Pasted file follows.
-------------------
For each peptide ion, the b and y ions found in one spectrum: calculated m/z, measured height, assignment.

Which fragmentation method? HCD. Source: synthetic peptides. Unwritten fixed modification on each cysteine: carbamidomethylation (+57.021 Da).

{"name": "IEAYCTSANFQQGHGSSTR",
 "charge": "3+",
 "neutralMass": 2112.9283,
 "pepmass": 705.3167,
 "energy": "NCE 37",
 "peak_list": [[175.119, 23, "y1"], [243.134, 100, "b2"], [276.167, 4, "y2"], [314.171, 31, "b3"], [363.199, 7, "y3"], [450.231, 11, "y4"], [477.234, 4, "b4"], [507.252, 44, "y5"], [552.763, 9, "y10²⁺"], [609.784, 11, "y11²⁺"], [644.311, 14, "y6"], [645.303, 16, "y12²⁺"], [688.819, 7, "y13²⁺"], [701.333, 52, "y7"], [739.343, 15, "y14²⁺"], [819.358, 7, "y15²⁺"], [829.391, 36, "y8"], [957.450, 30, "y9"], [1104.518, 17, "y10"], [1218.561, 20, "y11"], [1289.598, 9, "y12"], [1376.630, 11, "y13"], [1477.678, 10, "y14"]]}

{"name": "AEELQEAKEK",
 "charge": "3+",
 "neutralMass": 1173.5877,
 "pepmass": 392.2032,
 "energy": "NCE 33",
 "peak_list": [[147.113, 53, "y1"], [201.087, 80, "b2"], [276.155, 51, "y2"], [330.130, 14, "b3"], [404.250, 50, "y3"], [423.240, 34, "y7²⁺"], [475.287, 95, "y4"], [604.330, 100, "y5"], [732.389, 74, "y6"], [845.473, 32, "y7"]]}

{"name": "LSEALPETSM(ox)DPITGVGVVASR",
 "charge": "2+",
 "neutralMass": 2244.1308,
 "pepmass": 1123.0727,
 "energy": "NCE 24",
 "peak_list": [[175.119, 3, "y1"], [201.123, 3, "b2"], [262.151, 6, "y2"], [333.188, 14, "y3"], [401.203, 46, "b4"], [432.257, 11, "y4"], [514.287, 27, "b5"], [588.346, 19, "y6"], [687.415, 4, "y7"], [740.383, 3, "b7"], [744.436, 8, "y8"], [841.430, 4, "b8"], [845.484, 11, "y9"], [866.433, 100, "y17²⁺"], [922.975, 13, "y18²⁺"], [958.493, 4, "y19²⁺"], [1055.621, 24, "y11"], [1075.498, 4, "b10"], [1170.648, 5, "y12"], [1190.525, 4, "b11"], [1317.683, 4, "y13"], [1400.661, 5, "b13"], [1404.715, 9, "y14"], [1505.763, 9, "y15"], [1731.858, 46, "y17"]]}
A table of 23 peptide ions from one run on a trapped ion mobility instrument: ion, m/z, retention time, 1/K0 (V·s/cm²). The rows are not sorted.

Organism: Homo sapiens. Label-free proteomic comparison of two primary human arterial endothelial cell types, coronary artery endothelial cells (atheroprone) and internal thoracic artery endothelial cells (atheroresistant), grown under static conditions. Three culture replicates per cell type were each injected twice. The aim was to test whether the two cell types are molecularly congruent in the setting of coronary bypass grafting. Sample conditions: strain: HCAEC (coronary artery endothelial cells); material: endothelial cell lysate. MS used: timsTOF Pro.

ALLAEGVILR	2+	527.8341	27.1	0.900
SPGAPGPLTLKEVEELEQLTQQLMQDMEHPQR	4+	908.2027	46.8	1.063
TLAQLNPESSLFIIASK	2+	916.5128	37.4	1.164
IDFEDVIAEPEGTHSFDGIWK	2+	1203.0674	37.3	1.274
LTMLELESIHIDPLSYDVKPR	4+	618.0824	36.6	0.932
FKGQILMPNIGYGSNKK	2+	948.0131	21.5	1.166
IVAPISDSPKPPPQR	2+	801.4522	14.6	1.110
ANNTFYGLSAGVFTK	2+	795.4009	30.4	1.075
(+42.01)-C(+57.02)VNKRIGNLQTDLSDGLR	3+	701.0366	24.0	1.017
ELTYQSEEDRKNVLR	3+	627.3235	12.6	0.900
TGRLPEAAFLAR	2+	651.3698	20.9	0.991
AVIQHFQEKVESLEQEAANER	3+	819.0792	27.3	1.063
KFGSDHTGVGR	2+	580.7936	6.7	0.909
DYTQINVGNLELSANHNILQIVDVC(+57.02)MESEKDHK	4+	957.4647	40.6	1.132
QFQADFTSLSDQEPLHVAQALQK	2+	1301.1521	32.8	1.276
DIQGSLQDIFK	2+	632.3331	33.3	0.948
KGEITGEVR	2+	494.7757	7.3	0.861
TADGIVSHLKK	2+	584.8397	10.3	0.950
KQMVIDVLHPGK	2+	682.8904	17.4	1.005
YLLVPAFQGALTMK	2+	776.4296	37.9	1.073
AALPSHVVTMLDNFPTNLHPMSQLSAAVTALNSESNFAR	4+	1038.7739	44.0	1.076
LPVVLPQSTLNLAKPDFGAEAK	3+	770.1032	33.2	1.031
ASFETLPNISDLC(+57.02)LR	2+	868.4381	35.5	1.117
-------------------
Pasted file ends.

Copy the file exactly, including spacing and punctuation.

For each peptide ion, the b and y ions found in one spectrum: calculated m/z, measured height, assignment.

Which fragmentation method? HCD. Source: synthetic peptides. Unwritten fixed modification on each cysteine: carbamidomethylation (+57.021 Da).

{"name": "IEAYCTSANFQQGHGSSTR",
 "charge": "3+",
 "neutralMass": 2112.9283,
 "pepmass": 705.3167,
 "energy": "NCE 37",
 "peak_list": [[175.119, 23, "y1"], [243.134, 100, "b2"], [276.167, 4, "y2"], [314.171, 31, "b3"], [363.199, 7, "y3"], [450.231, 11, "y4"], [477.234, 4, "b4"], [507.252, 44, "y5"], [552.763, 9, "y10²⁺"], [609.784, 11, "y11²⁺"], [644.311, 14, "y6"], [645.303, 16, "y12²⁺"], [688.819, 7, "y13²⁺"], [701.333, 52, "y7"], [739.343, 15, "y14²⁺"], [819.358, 7, "y15²⁺"], [829.391, 36, "y8"], [957.450, 30, "y9"], [1104.518, 17, "y10"], [1218.561, 20, "y11"], [1289.598, 9, "y12"], [1376.630, 11, "y13"], [1477.678, 10, "y14"]]}

{"name": "AEELQEAKEK",
 "charge": "3+",
 "neutralMass": 1173.5877,
 "pepmass": 392.2032,
 "energy": "NCE 33",
 "peak_list": [[147.113, 53, "y1"], [201.087, 80, "b2"], [276.155, 51, "y2"], [330.130, 14, "b3"], [404.250, 50, "y3"], [423.240, 34, "y7²⁺"], [475.287, 95, "y4"], [604.330, 100, "y5"], [732.389, 74, "y6"], [845.473, 32, "y7"]]}

{"name": "LSEALPETSM(ox)DPITGVGVVASR",
 "charge": "2+",
 "neutralMass": 2244.1308,
 "pepmass": 1123.0727,
 "energy": "NCE 24",
 "peak_list": [[175.119, 3, "y1"], [201.123, 3, "b2"], [262.151, 6, "y2"], [333.188, 14, "y3"], [401.203, 46, "b4"], [432.257, 11, "y4"], [514.287, 27, "b5"], [588.346, 19, "y6"], [687.415, 4, "y7"], [740.383, 3, "b7"], [744.436, 8, "y8"], [841.430, 4, "b8"], [845.484, 11, "y9"], [866.433, 100, "y17²⁺"], [922.975, 13, "y18²⁺"], [958.493, 4, "y19²⁺"], [1055.621, 24, "y11"], [1075.498, 4, "b10"], [1170.648, 5, "y12"], [1190.525, 4, "b11"], [1317.683, 4, "y13"], [1400.661, 5, "b13"], [1404.715, 9, "y14"], [1505.763, 9, "y15"], [1731.858, 46, "y17"]]}
A table of 23 peptide ions from one run on a trapped ion mobility instrument: ion, m/z, retention time, 1/K0 (V·s/cm²). The rows are not sorted.

Organism: Homo sapiens. Label-free proteomic comparison of two primary human arterial endothelial cell types, coronary artery endothelial cells (atheroprone) and internal thoracic artery endothelial cells (atheroresistant), grown under static conditions. Three culture replicates per cell type were each injected twice. The aim was to test whether the two cell types are molecularly congruent in the setting of coronary bypass grafting. Sample conditions: strain: HCAEC (coronary artery endothelial cells); material: endothelial cell lysate. MS used: timsTOF Pro.

ALLAEGVILR	2+	527.8341	27.1	0.900
SPGAPGPLTLKEVEELEQLTQQLMQDMEHPQR	4+	908.2027	46.8	1.063
TLAQLNPESSLFIIASK	2+	916.5128	37.4	1.164
IDFEDVIAEPEGTHSFDGIWK	2+	1203.0674	37.3	1.274
LTMLELESIHIDPLSYDVKPR	4+	618.0824	36.6	0.932
FKGQILMPNIGYGSNKK	2+	948.0131	21.5	1.166
IVAPISDSPKPPPQR	2+	801.4522	14.6	1.110
ANNTFYGLSAGVFTK	2+	795.4009	30.4	1.075
(+42.01)-C(+57.02)VNKRIGNLQTDLSDGLR	3+	701.0366	24.0	1.017
ELTYQSEEDRKNVLR	3+	627.3235	12.6	0.900
TGRLPEAAFLAR	2+	651.3698	20.9	0.991
AVIQHFQEKVESLEQEAANER	3+	819.0792	27.3	1.063
KFGSDHTGVGR	2+	580.7936	6.7	0.909
DYTQINVGNLELSANHNILQIVDVC(+57.02)MESEKDHK	4+	957.4647	40.6	1.132
QFQADFTSLSDQEPLHVAQALQK	2+	1301.1521	32.8	1.276
DIQGSLQDIFK	2+	632.3331	33.3	0.948
KGEITGEVR	2+	494.7757	7.3	0.861
TADGIVSHLKK	2+	584.8397	10.3	0.950
KQMVIDVLHPGK	2+	682.8904	17.4	1.005
YLLVPAFQGALTMK	2+	776.4296	37.9	1.073
AALPSHVVTMLDNFPTNLHPMSQLSAAVTALNSESNFAR	4+	1038.7739	44.0	1.076
LPVVLPQSTLNLAKPDFGAEAK	3+	770.1032	33.2	1.031
ASFETLPNISDLC(+57.02)LR	2+	868.4381	35.5	1.117